I decided that he should view the series in the theatrical release order since the original three movies are easily the best of the bunch (even though Jedi introduced us to Ewoks) and I felt that seeing them in the theatrical order is how Lucas intended us to experience the story – getting thrown right into the middle of the story via Star Wars: A New Hope (IV).

One day, I may take the time to watch them in numerical order to see if it changes my perspective on the series. That way, at least I’d be able to get Jar Jar Binks out of the way early.

A Spongebob View of the Economy

My son is a big fan of Spongebob Squarepants and all his cronies from the Krusty Krab (OK, Daddy watches it here and there too :). So a couple of weeks ago he was watching the “Who Bob, What Pants” episode, in which Spongebob suffers amnesia and somehow finds his way to a town unknown to him called New Kelp City. In his visit to New Kelp City, he is referred to as a “jobless deadbeat”.

So with this context, I take you to my son’s Kindergarten class. His teacher is talking to the class about the poor Economy and specifically discusses how people are losing their jobs and are unemployed. So as any good teacher would do, she reviews the discussion with the class to see who was paying attention. And during this review, she asks the class “So class, what is the word for people who are not working?”. And without missing a beat, my son raises his hand and blurts out “Jobless deadbeats!”.

I would have paid money to have seen his teacher’s face when he said this. Ah, the wonderful world of Spongebob!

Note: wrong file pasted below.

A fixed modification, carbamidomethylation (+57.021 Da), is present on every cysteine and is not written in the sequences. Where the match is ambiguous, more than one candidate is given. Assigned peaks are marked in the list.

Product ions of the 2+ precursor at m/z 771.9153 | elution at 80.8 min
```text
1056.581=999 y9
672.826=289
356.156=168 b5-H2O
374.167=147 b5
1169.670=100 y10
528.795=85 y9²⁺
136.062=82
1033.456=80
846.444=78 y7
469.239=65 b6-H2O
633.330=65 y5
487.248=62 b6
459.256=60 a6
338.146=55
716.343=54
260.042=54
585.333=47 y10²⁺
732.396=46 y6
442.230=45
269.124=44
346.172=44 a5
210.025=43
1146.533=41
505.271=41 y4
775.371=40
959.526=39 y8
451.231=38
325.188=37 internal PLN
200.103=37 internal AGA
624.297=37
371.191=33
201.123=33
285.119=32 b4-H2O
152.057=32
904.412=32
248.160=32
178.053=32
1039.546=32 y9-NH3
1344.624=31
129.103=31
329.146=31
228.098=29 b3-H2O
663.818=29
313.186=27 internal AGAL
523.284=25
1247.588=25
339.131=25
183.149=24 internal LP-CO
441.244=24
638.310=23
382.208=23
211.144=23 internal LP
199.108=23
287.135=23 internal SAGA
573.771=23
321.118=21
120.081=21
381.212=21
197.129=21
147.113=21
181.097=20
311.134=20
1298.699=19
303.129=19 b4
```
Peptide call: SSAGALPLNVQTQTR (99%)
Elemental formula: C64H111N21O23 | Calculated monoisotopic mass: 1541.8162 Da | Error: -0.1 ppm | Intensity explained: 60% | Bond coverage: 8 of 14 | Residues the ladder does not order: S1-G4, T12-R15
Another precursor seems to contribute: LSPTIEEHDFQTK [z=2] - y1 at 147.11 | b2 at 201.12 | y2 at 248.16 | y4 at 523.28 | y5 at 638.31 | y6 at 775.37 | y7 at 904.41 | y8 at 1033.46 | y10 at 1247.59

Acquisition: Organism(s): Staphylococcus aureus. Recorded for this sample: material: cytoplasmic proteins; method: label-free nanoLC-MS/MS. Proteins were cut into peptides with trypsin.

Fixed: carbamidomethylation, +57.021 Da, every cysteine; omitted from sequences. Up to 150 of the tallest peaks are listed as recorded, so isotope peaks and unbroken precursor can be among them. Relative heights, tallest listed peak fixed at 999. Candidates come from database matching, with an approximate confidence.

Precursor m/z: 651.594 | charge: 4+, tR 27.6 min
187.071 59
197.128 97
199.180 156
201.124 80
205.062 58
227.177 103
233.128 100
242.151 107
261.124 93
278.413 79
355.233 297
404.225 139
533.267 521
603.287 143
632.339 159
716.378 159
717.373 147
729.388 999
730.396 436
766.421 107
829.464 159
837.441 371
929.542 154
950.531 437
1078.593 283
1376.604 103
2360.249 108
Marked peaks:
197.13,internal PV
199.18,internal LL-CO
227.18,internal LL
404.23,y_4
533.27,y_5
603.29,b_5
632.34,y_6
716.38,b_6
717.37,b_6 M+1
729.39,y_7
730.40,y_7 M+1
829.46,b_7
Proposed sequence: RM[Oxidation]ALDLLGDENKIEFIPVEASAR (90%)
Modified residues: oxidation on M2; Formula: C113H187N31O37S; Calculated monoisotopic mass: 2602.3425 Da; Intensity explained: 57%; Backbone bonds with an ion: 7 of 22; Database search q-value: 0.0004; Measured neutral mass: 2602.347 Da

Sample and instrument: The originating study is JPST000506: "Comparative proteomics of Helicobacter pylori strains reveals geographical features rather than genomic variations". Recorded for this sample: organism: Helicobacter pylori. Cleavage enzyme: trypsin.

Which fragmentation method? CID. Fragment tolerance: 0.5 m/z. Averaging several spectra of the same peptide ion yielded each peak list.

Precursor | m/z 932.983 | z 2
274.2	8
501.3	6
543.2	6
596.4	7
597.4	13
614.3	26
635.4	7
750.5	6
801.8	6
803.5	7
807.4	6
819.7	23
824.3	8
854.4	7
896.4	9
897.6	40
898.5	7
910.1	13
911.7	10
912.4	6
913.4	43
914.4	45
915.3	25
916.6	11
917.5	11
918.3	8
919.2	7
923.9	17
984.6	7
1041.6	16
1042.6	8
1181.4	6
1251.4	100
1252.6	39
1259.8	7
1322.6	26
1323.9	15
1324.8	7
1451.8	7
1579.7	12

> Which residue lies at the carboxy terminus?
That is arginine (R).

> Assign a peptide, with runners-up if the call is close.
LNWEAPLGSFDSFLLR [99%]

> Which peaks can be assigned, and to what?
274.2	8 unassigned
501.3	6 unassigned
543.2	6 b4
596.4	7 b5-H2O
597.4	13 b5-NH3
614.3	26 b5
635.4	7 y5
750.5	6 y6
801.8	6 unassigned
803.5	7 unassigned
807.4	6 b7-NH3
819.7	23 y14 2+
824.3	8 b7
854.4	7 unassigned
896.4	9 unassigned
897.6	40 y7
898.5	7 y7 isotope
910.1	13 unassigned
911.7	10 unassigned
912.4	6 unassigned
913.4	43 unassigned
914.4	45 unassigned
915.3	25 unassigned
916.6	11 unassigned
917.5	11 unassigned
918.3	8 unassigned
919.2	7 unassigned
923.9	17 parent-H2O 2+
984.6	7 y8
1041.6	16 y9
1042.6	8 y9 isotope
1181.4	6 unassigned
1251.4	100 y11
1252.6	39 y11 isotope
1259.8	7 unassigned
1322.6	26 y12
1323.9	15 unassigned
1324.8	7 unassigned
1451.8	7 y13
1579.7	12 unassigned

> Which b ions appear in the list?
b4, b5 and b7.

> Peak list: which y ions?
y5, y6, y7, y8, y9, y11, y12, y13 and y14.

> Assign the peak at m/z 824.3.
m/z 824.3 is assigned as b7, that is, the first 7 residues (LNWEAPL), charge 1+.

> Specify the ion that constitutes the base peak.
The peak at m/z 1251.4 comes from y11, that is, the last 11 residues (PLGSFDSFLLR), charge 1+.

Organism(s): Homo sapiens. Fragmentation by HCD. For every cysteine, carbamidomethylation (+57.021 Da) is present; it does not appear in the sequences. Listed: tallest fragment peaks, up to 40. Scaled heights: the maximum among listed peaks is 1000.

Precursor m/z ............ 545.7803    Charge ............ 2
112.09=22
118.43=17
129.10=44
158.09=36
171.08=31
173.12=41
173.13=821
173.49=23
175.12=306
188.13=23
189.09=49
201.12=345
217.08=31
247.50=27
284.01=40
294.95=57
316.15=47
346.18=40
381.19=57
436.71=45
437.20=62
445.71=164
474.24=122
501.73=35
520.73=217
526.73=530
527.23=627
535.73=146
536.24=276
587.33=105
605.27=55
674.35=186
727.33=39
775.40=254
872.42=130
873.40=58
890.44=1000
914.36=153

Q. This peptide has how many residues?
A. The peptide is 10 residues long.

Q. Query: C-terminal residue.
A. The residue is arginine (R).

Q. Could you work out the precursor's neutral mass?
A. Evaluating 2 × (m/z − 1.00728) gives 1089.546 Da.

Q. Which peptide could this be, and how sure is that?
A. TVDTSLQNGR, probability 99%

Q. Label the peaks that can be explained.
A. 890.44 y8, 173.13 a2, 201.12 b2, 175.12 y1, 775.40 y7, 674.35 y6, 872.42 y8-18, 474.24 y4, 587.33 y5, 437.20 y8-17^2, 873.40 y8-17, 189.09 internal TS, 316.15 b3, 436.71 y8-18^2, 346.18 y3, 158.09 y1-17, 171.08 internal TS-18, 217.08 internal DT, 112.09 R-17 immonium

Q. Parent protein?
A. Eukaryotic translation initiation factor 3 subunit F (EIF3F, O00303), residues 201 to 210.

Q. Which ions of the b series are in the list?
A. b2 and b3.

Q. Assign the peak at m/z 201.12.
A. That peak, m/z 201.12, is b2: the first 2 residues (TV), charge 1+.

PS – I am in no way making light of the economic situation or those who have been impacted. I’ve been on the other side of that sort of decision and it’s no fun.

Flip The Switch

Received today from a friend. I just laughed. With all the miserable news these days, someetimes I do feel this way:


Your US Government

The Internet Killed the Radio Star

MTV has released an online video site that houses all the videos that have ever run on the network (we won’t talk about its name – MTV Music or Music Television Music – or the fact that these days MTV is anything but Music Television).

Check out the very first video ever played on MTV, The Buggles’ Video Killed The Radio Star or this Internet classic or Devo’s Whip It or one of my favorites, the Dead Milkmen’s “Punk Rock Girl”.

The Most Popular area, which as of today looks like a retro 1980’s top video list with video “classics” like Dire Straits Money for Nothing, aHa’s Take on Me, Michael Jackson’s Thriller, or – wait for it – Toto’s Africa.

Big hair is back, kids.

Buddy, Can You Spare A Room?

Great article about how the Tampa Bay Rays had to scramble to find hotel rooms because the World Series has been put on hold due to the terrible weather in the Philadelphia area

The puddles did it. As soon as Jeff Ziegler, the director of team travel for the Tampa Bay Rays, saw water covering the infield at Citizens Bank Park on Monday night, he realized Game 5 of the World Series might be suspended. Instantaneously, Ziegler also realized he needed to locate hotel rooms for 170 waterlogged people.

Ziegler called hotels near downtown Philadelphia, but he had as much success as someone selling $600 doorknobs. Not only did he discover that finding the 87 rooms the Rays needed was impossible, but hotel manager after hotel manager also said there was barely a spare cot. The puddles were growing bigger.

Know Your Credit Default Swaps

If you are a little befuddled about what caused this economic mess we are currently in and will continue to be in for at least the next 18-24 months, take a few hours and listen to This American Life’s Giant Pool of Money and Another Frightening Show About the Economy. They are two amazingly clear and informative podcasts about what caused this mess and how the “geniuses” on Wall Street brought the modern economic system to its knees.